Micropipette: Parts, Types, and Uses

A pipette is equipment ideal for pipetting or transferring liquid samples in the laboratory. Generally, glass or regular pipette can only transfer sample volume in a milliliter. For laboratories handling small volumes of samples (volumes in microliters), the ideal choice is a micropipette.

A micropipette is the laboratory equipment used for aspirating and dispensing small volumes (as small as 0.2 µl) of liquid.  These are used in pharmaceutical, molecular, forensic, and diagnostic laboratories. It is of different types based on its principle (air and positive displacement), capacity (P20-P10,000), channels (single and multi), and working mechanics (manual and automatic).


Parts of Micropipette

Parts of micropipette
Parts of Micropipette
  1. Plunger: The plunger is the topmost part of the micropipette. Pushing down the plunger helps in the aspiration and dispensation of the desired amount of liquids. It consists of two stops, the first stop is for aspiration and the second stop is for dispensation.
  2. Tip ejector button: A button beside the plunger helps in the ejection/removal of pipette tips without using hands.
  3. Volume adjustment knob: It is a knob attached to the plunger. Turning it helps in adjusting the desired volume in the adjustable volume micropipette. It cannot be turned/rotated in a fixed volume micropipette.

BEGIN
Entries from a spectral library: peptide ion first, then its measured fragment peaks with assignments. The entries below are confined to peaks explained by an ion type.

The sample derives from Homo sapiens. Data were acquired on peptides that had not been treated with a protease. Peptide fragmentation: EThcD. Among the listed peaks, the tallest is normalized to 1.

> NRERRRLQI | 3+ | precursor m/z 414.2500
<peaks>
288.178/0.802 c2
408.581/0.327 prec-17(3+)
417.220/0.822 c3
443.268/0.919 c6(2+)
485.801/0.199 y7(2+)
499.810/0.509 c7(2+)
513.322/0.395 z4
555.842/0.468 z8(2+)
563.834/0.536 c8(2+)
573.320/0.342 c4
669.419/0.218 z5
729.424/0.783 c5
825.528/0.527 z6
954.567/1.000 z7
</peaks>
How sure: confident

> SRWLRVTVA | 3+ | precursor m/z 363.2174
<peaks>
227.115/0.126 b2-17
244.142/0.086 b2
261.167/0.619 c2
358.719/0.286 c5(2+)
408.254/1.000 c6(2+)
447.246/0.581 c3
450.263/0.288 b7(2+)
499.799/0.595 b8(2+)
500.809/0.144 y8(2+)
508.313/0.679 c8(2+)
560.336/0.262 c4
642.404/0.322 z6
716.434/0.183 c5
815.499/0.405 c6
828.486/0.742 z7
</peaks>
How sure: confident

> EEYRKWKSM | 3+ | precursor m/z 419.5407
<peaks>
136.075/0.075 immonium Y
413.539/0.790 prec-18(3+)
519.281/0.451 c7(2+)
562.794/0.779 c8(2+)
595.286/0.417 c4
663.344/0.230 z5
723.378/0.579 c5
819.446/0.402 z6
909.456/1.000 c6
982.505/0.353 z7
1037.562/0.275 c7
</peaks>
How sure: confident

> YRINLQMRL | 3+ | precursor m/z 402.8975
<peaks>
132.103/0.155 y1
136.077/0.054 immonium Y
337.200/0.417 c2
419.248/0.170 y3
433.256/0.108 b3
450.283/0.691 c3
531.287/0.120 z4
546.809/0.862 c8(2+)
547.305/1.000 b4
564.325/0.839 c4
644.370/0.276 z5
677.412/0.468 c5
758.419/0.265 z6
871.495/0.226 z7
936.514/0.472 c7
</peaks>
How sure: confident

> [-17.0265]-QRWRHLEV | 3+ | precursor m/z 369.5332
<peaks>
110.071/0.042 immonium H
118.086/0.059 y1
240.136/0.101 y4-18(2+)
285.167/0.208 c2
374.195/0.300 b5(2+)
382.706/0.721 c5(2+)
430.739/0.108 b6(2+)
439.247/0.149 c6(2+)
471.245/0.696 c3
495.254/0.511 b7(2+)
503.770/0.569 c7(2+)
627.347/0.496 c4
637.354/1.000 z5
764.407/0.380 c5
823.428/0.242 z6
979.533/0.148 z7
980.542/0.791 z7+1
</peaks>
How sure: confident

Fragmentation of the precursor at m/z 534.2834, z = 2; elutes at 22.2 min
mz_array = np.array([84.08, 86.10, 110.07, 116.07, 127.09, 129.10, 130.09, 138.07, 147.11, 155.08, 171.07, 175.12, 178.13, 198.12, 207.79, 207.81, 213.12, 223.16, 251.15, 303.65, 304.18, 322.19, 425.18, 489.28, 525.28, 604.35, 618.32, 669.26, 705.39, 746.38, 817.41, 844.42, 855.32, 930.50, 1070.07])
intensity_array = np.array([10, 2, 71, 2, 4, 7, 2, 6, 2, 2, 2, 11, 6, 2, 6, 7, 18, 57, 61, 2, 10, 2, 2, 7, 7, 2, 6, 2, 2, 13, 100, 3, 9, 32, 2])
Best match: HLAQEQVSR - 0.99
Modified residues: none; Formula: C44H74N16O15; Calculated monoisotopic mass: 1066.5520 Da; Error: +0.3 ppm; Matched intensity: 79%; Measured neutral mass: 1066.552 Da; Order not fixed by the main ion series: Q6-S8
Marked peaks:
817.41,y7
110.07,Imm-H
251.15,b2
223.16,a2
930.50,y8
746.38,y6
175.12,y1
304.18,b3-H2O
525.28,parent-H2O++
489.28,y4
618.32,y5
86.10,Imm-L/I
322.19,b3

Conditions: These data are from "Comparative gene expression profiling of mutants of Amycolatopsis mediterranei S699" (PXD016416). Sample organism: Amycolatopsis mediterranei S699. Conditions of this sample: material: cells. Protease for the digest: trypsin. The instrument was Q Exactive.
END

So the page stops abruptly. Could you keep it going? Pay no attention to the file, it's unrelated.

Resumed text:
4. Digital volume display window: It displays the volume that the micropipette can withdraw.
  5. Plastic shaft: A plastic shaft is a tube-like structure filled with air in an air displacement micropipette. Once you press the piston, some amount of air from the shaft releases, helping in the aspiration of liquid. In contrast, releasing the piston helps dispense liquid, and the air again fills up the shaft. 
  6. Ejector arm: It is an extension of the tip ejector button. It puts pressure on the pipette cone once the ejector button is pressed. 
  7. Tip cone: It is the place where the pipette tip is attached.
  8. Pipette tip: It is equipment made up of virgin polypropylene or molded plastics that come in direct contact with the liquid. 

How to Use a Micropipette?

The correct way of using a micropipette affects its durability. The procedure for operating it is as follows:

  1. Select the right micropipette: Any micropipette has a fixed volume range. P1000 is an adjustable volume micropipette measuring liquid from 100 to 1000 µl. Likewise, P20 can aspirate fluid from 2 to 20 µl. So select the pipette based on the volume of liquid.
  2. Adjust pipette to the right volume: After choosing the correct pipette, adjust the micropipette to the desired volume with the help of a volume adjustment knob. Do not turn the knob above the range of the micropipette. It will damage the micropipette.